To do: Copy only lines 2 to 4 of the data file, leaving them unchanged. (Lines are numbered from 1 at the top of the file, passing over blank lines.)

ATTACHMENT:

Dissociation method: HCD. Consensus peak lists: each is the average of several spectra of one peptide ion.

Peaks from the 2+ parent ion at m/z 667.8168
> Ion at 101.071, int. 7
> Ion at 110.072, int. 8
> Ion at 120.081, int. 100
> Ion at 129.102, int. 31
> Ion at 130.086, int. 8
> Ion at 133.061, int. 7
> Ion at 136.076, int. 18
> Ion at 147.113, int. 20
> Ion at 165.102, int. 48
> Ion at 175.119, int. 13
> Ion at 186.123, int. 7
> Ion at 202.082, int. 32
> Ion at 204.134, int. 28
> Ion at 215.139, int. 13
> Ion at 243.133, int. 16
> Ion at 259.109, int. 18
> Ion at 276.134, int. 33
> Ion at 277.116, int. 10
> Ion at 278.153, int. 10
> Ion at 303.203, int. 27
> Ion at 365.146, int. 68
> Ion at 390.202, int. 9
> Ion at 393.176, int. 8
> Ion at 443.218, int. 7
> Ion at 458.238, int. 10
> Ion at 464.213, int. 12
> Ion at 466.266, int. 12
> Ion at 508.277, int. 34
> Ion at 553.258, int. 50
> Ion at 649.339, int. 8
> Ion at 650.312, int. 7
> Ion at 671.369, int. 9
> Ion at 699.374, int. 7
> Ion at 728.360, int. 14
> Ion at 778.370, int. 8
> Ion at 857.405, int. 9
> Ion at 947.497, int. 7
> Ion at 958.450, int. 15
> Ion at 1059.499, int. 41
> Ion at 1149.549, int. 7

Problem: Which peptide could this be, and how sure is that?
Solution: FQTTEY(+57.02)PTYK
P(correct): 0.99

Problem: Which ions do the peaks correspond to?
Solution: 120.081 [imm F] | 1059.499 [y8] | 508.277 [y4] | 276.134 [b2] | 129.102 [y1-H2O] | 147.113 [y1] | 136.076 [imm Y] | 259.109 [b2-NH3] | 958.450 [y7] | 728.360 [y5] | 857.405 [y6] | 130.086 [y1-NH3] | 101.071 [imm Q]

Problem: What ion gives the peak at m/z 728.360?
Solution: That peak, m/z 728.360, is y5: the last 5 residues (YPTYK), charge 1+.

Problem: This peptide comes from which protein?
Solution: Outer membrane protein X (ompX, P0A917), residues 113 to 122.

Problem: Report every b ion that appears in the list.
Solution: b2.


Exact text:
Peaks from the 2+ parent ion at m/z 667.8168
> Ion at 101.071, int. 7
> Ion at 110.072, int. 8